After Iran’s strike in Pakistan, Iranian officials said that the attack had been aimed at militants who threatened Iran, but the Pakistani authorities rejected that account, citing what they said were civilian casualties from the strike.

Pakistan denounced the Iranian strike as a blatant violation of international law and warned on Wednesday that it “reserves the right to respond.”

Pakistan has long maintained that Baluch separatists, who have waged a low-level insurgency in Baluchistan Province in southwestern Pakistan for decades, have hide-outs across the border in Iran. Iran has also accused Pakistan of not doing enough to contain militants who have targeted Iranian security.

Sistan-Baluchestan, the province struck by Pakistan, is home to an ethnic Baluch and Sunni minority and is among the most impoverished areas of Iran. The province’s governor’s office told Iranian state television that Pakistan’s drones hit targets in villages near the border around 4.30 a.m. local time, and that four residential homes had been destroyed. In the villages attacked, pictures and videos featured in Iranian news media showed, crowds had gathered around mud-brick houses that had been reduced to rubble.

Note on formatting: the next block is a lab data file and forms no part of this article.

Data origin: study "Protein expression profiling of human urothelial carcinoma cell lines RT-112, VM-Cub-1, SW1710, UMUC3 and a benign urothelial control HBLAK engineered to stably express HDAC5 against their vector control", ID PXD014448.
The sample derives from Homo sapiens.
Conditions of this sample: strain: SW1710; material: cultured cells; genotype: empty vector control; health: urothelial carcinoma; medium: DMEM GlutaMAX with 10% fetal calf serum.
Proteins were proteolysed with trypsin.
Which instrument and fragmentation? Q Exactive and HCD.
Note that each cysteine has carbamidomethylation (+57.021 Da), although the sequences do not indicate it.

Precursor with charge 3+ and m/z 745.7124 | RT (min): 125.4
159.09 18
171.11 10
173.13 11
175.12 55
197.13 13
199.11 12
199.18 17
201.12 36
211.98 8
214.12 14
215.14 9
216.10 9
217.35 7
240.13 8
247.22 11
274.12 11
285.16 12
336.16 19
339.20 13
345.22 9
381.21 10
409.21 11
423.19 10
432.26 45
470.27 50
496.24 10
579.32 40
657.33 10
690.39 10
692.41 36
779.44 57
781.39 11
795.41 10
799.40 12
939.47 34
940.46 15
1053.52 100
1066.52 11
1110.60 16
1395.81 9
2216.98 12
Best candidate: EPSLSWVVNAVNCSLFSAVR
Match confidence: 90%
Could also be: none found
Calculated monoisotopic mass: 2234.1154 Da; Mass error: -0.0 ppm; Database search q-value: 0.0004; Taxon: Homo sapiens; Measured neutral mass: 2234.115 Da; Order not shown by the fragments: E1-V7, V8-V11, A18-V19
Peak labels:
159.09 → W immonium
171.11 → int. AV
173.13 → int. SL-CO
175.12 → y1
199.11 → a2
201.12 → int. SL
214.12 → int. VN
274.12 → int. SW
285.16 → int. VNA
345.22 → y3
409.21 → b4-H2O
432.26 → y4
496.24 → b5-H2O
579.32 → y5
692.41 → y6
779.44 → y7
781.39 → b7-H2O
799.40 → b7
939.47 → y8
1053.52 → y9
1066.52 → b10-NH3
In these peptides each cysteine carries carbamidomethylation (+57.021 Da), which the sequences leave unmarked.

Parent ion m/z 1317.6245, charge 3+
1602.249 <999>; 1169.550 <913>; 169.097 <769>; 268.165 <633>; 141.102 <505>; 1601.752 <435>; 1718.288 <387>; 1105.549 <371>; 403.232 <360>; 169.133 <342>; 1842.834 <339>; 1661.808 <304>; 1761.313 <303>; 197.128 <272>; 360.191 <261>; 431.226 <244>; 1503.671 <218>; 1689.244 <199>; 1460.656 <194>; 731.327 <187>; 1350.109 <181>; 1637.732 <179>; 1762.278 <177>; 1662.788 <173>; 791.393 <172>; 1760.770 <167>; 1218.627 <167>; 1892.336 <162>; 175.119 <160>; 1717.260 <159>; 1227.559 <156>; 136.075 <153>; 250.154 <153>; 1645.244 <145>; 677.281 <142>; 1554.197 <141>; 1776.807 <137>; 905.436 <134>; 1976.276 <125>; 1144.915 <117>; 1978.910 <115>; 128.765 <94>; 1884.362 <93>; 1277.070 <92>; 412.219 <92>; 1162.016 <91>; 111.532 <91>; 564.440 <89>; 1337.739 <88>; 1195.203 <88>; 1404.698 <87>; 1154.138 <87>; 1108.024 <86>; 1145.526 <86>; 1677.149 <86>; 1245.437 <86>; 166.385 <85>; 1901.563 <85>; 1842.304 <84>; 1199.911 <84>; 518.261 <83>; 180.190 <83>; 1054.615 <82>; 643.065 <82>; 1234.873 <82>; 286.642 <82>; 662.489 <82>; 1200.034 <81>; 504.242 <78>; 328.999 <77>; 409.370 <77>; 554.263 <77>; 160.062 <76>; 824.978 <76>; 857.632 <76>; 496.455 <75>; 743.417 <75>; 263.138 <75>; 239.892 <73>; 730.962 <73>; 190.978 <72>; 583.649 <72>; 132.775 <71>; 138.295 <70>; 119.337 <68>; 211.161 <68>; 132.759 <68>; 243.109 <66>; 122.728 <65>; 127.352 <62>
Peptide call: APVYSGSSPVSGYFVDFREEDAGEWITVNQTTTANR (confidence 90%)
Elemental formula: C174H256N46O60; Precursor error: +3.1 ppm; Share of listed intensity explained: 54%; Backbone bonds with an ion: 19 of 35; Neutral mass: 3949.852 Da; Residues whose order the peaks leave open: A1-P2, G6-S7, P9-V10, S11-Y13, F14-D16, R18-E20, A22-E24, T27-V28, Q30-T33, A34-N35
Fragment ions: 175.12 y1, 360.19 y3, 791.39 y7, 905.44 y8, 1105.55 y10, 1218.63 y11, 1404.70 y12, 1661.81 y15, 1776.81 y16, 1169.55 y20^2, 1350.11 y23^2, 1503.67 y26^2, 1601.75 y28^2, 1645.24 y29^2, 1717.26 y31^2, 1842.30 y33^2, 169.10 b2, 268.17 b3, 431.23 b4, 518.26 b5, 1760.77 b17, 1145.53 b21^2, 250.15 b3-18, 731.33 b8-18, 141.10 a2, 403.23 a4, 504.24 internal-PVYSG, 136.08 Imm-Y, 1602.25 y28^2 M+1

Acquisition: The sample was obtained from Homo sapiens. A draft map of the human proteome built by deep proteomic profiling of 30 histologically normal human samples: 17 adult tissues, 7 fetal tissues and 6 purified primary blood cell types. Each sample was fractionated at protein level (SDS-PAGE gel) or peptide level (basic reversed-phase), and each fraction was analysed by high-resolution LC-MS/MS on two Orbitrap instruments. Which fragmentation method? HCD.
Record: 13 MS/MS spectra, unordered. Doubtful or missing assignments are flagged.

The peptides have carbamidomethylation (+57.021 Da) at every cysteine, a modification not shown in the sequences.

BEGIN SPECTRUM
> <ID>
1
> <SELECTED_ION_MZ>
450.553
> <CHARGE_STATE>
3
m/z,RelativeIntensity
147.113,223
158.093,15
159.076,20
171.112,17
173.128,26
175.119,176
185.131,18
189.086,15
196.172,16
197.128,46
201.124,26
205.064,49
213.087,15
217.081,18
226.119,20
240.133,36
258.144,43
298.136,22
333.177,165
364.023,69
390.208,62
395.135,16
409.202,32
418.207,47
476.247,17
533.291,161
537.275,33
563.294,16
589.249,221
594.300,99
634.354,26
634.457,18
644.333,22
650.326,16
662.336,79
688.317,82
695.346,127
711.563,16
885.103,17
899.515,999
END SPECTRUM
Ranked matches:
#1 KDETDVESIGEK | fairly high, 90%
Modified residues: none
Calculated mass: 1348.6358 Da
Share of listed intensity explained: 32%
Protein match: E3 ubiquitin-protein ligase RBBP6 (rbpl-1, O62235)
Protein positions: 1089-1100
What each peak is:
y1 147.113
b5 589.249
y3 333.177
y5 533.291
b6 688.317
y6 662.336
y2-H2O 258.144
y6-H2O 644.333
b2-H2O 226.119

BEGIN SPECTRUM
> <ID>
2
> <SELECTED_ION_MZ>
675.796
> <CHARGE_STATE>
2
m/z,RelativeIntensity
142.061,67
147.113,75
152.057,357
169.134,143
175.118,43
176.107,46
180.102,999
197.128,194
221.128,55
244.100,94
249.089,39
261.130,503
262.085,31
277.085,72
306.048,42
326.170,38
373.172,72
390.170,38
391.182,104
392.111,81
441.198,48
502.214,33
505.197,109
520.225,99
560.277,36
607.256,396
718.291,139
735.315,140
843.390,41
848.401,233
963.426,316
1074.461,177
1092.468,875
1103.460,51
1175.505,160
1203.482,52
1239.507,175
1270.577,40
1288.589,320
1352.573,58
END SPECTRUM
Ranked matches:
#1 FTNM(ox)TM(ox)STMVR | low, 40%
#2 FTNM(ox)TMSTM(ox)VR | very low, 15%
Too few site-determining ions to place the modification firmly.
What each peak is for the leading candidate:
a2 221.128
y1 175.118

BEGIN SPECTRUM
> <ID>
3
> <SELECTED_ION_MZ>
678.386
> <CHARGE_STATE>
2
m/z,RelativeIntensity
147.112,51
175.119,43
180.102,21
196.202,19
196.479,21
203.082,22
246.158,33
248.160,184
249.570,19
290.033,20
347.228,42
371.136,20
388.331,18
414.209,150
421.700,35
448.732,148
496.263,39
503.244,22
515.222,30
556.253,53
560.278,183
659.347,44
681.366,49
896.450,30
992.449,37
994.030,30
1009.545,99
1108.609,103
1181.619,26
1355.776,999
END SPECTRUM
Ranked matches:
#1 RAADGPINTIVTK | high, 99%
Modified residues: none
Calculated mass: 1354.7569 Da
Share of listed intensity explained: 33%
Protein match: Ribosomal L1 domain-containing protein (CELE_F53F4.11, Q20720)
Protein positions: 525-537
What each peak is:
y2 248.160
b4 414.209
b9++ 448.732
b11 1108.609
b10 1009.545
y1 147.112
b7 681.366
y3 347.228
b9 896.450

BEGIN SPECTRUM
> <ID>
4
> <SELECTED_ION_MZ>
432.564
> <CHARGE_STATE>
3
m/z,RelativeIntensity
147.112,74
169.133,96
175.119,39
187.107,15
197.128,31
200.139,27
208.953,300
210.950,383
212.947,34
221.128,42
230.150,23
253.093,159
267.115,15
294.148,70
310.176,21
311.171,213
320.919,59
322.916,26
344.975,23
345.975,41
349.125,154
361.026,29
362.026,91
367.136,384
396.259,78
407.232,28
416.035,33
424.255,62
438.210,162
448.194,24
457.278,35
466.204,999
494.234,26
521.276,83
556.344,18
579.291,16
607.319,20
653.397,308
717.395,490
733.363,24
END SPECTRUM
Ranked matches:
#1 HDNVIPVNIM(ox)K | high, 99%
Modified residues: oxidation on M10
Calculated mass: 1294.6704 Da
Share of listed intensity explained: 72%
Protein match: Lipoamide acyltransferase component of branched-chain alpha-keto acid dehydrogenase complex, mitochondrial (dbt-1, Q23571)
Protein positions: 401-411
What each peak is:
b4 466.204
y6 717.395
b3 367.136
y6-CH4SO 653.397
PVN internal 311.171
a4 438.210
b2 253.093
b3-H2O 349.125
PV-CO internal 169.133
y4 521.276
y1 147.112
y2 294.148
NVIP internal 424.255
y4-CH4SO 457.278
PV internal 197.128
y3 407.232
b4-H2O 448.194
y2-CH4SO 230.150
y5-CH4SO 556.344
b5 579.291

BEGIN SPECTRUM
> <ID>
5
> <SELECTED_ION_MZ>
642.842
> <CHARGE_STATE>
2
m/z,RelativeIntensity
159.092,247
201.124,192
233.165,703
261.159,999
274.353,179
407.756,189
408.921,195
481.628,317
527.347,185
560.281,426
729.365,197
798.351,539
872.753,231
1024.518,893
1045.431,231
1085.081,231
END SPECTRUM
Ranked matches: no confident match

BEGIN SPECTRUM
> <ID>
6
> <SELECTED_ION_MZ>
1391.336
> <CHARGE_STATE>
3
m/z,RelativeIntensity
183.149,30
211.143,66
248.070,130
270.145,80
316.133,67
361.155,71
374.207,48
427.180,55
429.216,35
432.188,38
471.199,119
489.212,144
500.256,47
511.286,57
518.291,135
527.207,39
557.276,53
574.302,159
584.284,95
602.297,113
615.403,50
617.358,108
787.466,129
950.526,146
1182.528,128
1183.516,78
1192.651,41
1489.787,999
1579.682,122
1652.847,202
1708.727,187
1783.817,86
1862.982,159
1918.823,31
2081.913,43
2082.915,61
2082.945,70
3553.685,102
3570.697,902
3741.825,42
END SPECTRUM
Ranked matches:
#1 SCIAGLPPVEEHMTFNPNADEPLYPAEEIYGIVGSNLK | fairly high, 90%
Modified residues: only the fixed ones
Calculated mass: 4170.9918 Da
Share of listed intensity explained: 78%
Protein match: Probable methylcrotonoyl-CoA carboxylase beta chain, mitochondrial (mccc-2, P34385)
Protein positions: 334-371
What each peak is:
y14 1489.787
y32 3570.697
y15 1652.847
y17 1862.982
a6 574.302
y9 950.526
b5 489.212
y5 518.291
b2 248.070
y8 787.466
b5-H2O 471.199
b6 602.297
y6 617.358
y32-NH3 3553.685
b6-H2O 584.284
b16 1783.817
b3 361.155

The central government of Iran has long clashed with ethnic Baluch and militant armed separatist groups that operate from the area and occasionally carry out terrorist attacks. On such group, Jish al-Adl, on Wednesday claimed that it had assassinated a colonel in Iran’s Revolutionary Guards on a road near the border.

Iranian officials have played up their military capabilities in recent days in a show of strength against rivals, like Israel, and terrorist groups. Iranian forces on Thursday carried out an exercise with dozens of warplanes and drones, according to state media, over a southern region of about 3,700 miles, from the eastern shores of the Persian Gulf to the western shores of the Sea of Oman.

Vivian Nereim contributed reporting from Riyadh, Saudi Arabia.